About two months ago, I spent some time talking about trial results that we saw from our Innovation Sites and On-Farm Research that we did last year. I talked a bit about the emergence trials that we did last year, and how they related to Downforce and yield. If you missed that, you can go back and look up the March 1st “RD Trial Results” article online. Today, I don’t want to rehash that conversation, but I do want to revisit it so that we can grow upon it.
This season we will again be working on documenting emergence and looking at its effects on yield. As a refresher, we flag plants on the day that they emerge, with a different color representing each day of emergence. We check day one, two, three, and ten. Then we look at the plants before harvest and do hand yield checks on them to see how yield compares to emergence date.
What we know is that there are really two factors that contribute to consistent emergence more than anything else. The first is the consistency of the seeding depth. If our row unit is moving up and down and we are seeing a half inch of variation in seeding depth, that is probably enough to make a three-day difference in emergence in cool years, or years where we see crusting. The second is the soil moisture that we plant into. If our soils are near field capacity in the top four inches like this year, then this isn’t a factor. But if we have a wide variation in soil types, or are planting into a dryer soil, then a soil that is 20% of field capacity can cause some imbibing issues that will cause differences in emergence.
What we discovered was that any delay of more than a day was yield-robbing. Given the planting conditions, or more specifically the germination and emergence conditions that we dealt with last year, the question “was the yield loss that we saw last normal or abnormal?” That question can only be answered by repeating the research this year and see what the results are this time around.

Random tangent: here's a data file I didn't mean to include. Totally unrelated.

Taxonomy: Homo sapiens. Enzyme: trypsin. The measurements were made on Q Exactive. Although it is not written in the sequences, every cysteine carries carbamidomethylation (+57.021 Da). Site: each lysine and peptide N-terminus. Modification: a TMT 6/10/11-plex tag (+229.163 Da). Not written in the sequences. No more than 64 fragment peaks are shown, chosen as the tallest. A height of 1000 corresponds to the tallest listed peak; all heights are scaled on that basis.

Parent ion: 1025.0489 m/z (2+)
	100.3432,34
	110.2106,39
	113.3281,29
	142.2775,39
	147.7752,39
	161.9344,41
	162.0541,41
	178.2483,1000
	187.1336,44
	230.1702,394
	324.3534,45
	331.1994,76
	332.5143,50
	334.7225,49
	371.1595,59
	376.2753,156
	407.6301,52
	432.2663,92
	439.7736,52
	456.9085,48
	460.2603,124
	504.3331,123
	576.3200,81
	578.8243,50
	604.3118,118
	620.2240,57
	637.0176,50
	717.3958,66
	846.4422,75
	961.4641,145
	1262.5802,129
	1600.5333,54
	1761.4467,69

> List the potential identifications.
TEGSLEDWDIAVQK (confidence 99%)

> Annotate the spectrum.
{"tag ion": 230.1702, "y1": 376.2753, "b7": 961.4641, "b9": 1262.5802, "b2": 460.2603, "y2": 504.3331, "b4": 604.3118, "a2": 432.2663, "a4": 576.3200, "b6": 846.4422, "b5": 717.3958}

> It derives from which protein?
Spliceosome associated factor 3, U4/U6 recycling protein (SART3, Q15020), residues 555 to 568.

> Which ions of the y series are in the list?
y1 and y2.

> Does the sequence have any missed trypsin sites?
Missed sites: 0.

But this year we will have a chance to extend what we can do and take more measurements out in the field after the crop is up and growing. Precision Planting developed an app called POGO Research that works with a tool we call the POGO stick. This tool digitally connects to our iPad and the cloud to let us measure spacing, singulation, and emergence. This is just a tool that lets us do quick scouting checks to measure planter performance by digitally measuring distance and speeding up the process. It is not intended to replace a crop scout or what your trusted Agronomist does for you though. It is merely a tool that lets you measure your performance.
The POGO platform isn’t a replacement for the flagging process on our fields. It is looking at the horizontal placing of our seeds more than the vertical spacing. But even with so, it will still give us the ability to “get an idea” of our emergence.
My call to action to you today is that we need growers who are interested in an honest evaluation of their planter. We are looking for different downforce systems on different planter models to compare how the emergence looks across tillage systems and soil types. We are not looking for a lot of people, but growers who work closely with their local ACS Regional Specialist or their ACS Equipment Technician and their FSA’s. So if you have some curiosity about what you stand is going to look like when it comes up, and would like to score it objectively, get in touch with us. Then, not only will you see your score, but at years end, you will see how other planters and areas scored as well.